Gov. Jerry Brown’s proposed realignment of the state’s juvenile prison system, which aims to save money by placing more youth in county programs, has revealed great disparities between counties’ ability handle their most violent young offenders, according to a new report by the Center on Juvenile and Criminal Justice, a San Francisco nonprofit.
While some of the state’s 58 counties treat most of their high-level offenders in local programs, others ship large numbers of troubled youth to the state’s Division of Juvenile Justice (DJJ), usually at more than twice the cost of keeping them locally. The counties that send the most kids to state facilities are costing statewide taxpayers millions of dollars a year, the study shows.
Currently, counties pay just a small portion of the true cost of incarcerating youth at state institutions, while statewide taxpayers shoulder the rest, according to the new study.
For example, in December 2010, five counties, including Alameda, accounted for 56.1 percent of the statewide tax burden of utilizing state-run youth detention centers, the study shows. Alameda spent only $28,692 to keep 66 youth at DJJ that month, while taxpayers across the state picked up the remaining $1,207,224 it cost to house them.
Taxpayers spent a total of $20,774,195 to incarcerate youth in DJJ in December; the counties paid $535,993.
“Taxpayers from self reliant counties, their money is going to DJJ to allow counties to remain state-dependant,” said Selena Teji, who co-authored the study. “While DJJ exists, there is no incentive for counties that are used to a culture of institutionalization to develop new programs.”
That could change if the governor’s realignment becomes law.
In January, Brown released a budget proposal that would have eliminated the state’s famously troubled youth prison system and required counties to house and treat all youth offenders locally. While some county officials expressed enthusiasm over keeping young offenders close to home, where they often have access to a broader range of services, others said their counties are not equipped to handle violent youth, who might suffer from mental health disorders. Blowback from interest groups, such as the Chief Probation Officers of California, forced Brown to revise his proposal.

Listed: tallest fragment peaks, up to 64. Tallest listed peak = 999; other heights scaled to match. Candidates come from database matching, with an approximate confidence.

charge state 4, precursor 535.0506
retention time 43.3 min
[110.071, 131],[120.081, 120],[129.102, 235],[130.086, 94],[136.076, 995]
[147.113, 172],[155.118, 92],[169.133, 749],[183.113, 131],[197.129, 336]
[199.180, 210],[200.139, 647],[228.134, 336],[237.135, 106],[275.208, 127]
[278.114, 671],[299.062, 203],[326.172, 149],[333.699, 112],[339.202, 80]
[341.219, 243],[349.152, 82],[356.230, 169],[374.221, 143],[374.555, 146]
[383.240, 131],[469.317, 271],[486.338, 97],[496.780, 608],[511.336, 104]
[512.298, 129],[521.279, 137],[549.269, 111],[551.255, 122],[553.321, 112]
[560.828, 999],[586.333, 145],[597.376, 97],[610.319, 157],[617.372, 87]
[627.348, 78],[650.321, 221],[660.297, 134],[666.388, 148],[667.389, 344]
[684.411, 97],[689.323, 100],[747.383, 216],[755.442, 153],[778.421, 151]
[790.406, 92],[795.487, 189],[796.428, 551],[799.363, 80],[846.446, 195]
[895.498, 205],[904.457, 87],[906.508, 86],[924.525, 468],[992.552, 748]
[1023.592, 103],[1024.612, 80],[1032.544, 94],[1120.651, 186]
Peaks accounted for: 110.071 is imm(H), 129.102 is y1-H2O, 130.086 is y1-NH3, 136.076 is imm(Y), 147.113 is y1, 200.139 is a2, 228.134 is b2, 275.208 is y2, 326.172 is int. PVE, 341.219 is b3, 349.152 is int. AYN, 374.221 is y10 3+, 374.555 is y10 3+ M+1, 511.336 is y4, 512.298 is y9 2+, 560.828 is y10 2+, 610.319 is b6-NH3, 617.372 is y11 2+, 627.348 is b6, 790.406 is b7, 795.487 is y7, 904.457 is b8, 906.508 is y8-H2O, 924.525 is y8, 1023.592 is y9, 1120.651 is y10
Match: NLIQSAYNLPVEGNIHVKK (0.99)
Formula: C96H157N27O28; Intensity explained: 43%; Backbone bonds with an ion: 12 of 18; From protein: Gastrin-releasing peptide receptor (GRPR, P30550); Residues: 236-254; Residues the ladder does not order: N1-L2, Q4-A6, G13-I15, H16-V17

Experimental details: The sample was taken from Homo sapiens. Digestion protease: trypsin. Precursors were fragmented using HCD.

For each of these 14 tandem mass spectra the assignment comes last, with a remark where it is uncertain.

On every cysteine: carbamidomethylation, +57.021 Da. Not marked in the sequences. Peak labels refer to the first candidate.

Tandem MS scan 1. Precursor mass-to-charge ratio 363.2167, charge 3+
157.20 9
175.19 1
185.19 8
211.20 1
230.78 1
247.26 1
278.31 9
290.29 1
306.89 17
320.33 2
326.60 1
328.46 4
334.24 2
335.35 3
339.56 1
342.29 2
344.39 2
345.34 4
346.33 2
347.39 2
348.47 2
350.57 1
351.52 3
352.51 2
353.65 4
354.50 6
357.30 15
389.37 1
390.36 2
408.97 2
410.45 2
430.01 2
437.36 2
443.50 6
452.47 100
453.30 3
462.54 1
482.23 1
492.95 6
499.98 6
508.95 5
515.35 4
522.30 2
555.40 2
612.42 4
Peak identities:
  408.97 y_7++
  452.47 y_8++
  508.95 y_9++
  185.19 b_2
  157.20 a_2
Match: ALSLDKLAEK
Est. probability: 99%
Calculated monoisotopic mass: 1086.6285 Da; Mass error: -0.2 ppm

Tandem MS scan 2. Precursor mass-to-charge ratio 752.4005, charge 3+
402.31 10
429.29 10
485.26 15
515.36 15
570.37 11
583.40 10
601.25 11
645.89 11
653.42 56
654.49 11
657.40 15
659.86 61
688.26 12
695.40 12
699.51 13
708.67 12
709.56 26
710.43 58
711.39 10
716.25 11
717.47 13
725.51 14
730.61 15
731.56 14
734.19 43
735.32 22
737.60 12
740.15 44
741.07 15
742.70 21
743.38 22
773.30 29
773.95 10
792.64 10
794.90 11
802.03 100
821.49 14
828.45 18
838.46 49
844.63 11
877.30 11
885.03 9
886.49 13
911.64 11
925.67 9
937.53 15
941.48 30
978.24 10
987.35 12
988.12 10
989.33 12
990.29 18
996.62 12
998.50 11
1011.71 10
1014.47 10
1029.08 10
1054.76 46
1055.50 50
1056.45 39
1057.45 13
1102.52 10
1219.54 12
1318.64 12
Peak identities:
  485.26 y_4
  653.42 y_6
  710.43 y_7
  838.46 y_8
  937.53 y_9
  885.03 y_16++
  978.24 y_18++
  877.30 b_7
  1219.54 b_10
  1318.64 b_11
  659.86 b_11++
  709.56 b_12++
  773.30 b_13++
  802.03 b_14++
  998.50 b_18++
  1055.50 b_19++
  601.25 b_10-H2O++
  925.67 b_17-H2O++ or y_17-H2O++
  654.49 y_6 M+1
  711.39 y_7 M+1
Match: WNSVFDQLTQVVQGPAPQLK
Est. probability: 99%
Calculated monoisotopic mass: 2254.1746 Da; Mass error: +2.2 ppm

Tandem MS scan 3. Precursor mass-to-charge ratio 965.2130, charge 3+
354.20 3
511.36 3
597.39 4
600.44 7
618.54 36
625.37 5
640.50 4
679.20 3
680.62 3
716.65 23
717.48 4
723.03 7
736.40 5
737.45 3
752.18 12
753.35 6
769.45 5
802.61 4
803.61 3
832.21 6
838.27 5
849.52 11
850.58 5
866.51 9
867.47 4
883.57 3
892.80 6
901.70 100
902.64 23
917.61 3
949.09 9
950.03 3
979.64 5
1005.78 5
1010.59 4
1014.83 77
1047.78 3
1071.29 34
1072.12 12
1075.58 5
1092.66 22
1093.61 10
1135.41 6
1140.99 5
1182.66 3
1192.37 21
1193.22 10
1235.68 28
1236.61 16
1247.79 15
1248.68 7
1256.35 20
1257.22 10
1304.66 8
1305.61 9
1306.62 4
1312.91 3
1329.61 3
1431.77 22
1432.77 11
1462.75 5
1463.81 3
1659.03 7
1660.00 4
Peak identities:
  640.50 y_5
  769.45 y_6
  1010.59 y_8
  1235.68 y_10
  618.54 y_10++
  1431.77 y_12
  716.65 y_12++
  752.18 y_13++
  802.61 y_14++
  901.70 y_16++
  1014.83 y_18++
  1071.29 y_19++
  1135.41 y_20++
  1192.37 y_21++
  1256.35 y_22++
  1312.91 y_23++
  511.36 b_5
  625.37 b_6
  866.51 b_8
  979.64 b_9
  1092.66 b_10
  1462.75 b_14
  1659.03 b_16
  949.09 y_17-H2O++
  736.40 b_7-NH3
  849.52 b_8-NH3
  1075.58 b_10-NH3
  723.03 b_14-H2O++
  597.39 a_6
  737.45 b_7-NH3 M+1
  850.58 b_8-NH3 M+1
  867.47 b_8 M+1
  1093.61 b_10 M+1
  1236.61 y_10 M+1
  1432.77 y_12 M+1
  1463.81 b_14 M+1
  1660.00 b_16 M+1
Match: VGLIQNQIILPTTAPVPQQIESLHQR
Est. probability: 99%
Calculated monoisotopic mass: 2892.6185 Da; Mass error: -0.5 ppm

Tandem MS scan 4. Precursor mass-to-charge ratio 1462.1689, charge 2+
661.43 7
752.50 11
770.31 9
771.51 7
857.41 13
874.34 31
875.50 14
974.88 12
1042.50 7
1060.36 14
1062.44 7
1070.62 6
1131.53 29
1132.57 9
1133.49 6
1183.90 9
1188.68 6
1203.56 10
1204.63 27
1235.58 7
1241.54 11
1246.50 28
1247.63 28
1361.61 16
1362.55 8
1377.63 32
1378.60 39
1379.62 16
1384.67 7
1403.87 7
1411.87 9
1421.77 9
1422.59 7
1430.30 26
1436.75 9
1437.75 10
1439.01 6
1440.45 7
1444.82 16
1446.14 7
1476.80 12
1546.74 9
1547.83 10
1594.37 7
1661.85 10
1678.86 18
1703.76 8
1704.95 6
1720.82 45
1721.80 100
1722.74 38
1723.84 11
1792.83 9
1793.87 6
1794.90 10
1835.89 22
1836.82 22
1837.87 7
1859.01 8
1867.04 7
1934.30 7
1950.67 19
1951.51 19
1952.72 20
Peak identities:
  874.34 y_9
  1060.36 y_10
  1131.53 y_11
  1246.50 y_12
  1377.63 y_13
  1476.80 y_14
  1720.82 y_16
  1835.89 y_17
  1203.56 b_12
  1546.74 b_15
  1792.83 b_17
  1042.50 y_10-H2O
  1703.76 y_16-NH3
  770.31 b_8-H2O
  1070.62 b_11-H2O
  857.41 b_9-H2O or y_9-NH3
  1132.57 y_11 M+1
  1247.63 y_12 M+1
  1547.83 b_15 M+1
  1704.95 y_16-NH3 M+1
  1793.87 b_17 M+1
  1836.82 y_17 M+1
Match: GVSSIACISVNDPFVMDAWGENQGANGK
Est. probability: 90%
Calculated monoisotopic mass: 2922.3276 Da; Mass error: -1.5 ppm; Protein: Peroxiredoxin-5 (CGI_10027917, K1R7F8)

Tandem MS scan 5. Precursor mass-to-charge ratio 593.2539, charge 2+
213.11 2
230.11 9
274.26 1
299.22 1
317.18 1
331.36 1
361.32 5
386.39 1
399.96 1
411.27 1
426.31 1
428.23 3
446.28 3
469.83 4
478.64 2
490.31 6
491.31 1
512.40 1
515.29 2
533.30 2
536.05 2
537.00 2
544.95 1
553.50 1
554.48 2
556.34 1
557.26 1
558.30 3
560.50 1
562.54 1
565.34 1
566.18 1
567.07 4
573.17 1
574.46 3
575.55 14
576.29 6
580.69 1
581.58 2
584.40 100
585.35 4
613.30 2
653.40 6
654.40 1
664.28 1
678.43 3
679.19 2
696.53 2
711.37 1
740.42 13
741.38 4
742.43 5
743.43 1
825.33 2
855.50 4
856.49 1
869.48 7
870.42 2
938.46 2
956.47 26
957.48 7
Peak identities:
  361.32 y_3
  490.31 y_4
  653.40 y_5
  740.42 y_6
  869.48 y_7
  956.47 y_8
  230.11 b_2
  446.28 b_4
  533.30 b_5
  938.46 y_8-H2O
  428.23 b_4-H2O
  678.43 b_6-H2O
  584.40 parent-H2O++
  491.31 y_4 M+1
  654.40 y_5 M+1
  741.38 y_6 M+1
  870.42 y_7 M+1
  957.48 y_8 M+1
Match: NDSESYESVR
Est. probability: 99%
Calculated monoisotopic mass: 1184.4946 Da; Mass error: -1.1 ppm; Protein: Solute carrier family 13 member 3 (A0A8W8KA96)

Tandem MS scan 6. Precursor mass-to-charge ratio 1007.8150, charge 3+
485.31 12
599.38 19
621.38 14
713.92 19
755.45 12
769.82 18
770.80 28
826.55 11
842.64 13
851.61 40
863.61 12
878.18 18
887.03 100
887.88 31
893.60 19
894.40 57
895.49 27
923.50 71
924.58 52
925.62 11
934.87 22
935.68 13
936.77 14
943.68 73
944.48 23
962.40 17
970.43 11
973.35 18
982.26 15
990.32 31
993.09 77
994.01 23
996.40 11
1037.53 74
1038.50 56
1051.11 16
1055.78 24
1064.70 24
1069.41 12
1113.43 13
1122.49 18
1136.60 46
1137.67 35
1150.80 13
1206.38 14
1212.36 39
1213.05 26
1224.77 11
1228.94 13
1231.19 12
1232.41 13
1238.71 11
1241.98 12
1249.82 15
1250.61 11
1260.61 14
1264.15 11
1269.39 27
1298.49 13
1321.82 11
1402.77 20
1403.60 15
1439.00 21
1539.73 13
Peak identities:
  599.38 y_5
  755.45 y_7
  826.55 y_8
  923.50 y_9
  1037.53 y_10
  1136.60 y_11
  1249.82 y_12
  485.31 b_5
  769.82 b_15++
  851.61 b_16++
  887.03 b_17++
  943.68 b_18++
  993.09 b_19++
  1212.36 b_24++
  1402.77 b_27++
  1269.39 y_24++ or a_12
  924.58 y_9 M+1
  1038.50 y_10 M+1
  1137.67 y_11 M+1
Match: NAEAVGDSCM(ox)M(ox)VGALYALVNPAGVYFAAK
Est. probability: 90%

Under both versions of the plan, California’s 58 counties would split $242 million in state funding to strengthen local programs. But the revised proposal keeps the state system open and gives counties the option of paying the money back to house offenders inside DJJ facilities at the current cost per ward: well over $200,000 annually.
Faced with such a steep rate hike, state-reliant counties would have to decide whether to forfeit the proposed state funding in order to continue sending youth to DJJ, or spend the money to strengthen local programs, in some cases from scratch.
“It’s going to be the state-dependent counties that really send a lot of kids there that are going to be in a dilemma because they haven’t invested in developing these programs,” Teji said.
Most experts agree that each county would be affected differently by the realignment.
“Some counties don’t have any camps or ranches,” said Sue Burrell, an attorney at the Youth Law Center in San Francisco. “Some don’t even have a juvenile hall, so they don’t have many choices.”
Brown’s current plan would require counties to treat all of their youth locally or contract with the state each year to send all of their high-level offenders to DJJ. That caveat is a point of contention for advocates that want to see stronger local programs that provide better outcomes for kids.
“From my conversations in Sacramento, nobody is going to support that all or nothing plan,” Burrell said. “With the buyback, they need also to be giving counties funding because real goal is build a county continuum that can support higher level offenders.”